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Tokyo Disney Resort’s amazing customer service includes safety checks of guests’ cars

Aside from the costumed characters and colorful parades, one of the things that makes Tokyo Disneyland and Disney Sea so popular is the stellar customer service they offer. Even in a country where service is almost universally prompt and polite, the Tokyo Disney Resort goes above and beyond the norm in providing an unrivaled level of hospitality to guests.

As a matter of fact, Tokyo Disney Resort employees are so dedicated that not only will they make sure you enjoy yourself during your stay, they’ll even help ensure you have a safe trip home, as one park attendee recently found out when the parking lot staff performed a spot check of her car and alerted her to a potential safety hazard.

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Autistic teen artist creates masterful sketches with help of photographic memory

Sixteen-year-old Yap Hanzhen of Malaysia apparently suffered through a childhood in which even the most simple of communications was difficult. Hanzhen’s parents say he barely spoke through most of his adolescence.

Like many children who display difficulties communicating during early development, Yap turned out to have a form of autism – a fact that his parents struggled to convince doctors and child psychologists, who were apparently quick to presume simple bad parenting as the source of young Yap’s speech difficulties.

In taking the special needs care of their young son into their own hands, Yap’s parents gave him a sketch book and pencil to help him associate thumbnail drawings with words for everyday objects, inadvertently nurturing a latent talent that would eventually see Yap touring the world, showing off his extraordinary drawings.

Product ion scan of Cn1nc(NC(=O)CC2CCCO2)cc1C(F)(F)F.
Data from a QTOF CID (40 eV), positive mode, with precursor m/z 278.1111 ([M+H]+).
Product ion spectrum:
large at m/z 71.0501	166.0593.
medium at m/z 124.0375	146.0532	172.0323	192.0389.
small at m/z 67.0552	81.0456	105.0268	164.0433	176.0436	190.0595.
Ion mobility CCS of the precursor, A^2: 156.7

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We swear you’ve never seen Tokyo like this before 【Video】

Art can appear in the strangest of places and what qualifies as art is as wide and as varied as the works themselves. So, what about a city? Can a city be art? You might not think so, but artist darwinfish105 is about to prove you wrong with his breathtaking shots of Tokyo.

You are about to see the largest city in the world change into a futuristic technological metropolis. In addition, all of this is accomplished with just a camera and some mirrors.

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Tokyo University campus has its own sushi restaurant where great dining meets higher education

No matter how scholastically talented you are, it’s hard to concentrate on an empty stomach. Even the bright minds at Tokyo University, Japan’s most prestigious institute of higher learning, need to take a break from studying and grab some chow now and again.

Of course, it’s hard to give yourself a mental recharge eating bland cafeteria food. Thankfully, that’s not a concern for the students of Tokyo University’s Kashiwa Campus, who’re lucky enough to have an amazing sushi restaurant right on the school grounds.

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The City of Angels is now the City of Samurai with Los Angeles museum’s awesome armor exhibition

Like clockwork, every winter I get a serious bout of home-sickness. It’s usually triggered by a call or email from someone back home telling me about taking a drive with the top down, watching football on ordinary broadcast TV, going out for some Vietnamese sandwiches, or one of the other things I miss about life in Los Angeles.

“But,” I remind myself, “Japan has lots of cool things too! Where else can you go to the museum and see massive collections of samurai armor, huh?”

Oh, right now you can do that at the Los Angeles County Museum of Art? Touché, L.A.